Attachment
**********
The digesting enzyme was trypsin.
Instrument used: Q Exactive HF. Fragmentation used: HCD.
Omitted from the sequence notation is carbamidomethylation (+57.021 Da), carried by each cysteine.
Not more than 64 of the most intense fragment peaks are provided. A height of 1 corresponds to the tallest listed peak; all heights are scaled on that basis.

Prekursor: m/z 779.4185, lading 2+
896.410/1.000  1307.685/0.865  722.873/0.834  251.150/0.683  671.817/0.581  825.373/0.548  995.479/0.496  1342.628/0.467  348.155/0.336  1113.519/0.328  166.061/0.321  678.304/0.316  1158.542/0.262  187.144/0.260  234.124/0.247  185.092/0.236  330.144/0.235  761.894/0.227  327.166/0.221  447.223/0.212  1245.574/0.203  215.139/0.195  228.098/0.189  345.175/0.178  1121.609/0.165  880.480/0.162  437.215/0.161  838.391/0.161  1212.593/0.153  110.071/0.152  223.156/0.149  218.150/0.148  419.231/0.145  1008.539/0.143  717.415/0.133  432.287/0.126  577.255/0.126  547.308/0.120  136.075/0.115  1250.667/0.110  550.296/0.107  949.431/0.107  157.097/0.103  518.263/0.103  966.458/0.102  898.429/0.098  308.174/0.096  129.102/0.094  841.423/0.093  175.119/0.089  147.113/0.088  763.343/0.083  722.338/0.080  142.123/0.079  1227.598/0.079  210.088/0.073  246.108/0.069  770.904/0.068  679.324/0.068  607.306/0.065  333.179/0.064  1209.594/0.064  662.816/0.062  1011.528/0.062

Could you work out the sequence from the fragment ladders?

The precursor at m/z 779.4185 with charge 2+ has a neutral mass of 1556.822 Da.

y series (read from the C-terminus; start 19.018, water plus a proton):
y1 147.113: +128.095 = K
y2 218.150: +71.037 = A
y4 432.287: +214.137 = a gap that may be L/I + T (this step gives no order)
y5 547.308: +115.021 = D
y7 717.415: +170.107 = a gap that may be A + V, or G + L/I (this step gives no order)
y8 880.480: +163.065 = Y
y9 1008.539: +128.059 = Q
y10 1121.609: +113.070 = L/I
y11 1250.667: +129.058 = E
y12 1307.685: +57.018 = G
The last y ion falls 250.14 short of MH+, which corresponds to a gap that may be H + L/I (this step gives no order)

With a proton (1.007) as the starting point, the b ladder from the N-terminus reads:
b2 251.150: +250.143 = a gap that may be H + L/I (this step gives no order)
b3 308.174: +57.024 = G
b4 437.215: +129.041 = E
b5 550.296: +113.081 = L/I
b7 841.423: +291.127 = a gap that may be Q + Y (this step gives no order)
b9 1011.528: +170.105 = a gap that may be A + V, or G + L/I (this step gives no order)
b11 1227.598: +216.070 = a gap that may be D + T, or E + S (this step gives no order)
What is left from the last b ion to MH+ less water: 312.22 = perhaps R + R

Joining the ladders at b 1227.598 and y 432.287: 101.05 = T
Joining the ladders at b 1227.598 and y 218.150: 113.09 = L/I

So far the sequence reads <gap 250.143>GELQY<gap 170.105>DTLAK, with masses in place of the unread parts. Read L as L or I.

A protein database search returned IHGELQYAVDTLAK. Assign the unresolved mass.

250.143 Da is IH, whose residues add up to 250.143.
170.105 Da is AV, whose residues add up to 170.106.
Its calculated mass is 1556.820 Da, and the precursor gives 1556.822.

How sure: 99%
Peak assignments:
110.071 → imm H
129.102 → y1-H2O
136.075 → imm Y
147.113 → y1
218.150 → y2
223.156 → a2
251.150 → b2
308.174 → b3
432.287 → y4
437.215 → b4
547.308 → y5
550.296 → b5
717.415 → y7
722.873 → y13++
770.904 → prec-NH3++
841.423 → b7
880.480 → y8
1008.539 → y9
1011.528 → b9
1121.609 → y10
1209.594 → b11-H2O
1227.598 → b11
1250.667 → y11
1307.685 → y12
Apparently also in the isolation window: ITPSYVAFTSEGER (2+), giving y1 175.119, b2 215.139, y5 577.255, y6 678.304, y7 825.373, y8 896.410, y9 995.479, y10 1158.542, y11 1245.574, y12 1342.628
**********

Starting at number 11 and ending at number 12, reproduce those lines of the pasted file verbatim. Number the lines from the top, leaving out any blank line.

y2 218.150: +71.037 = A
y4 432.287: +214.137 = a gap that may be L/I + T (this step gives no order)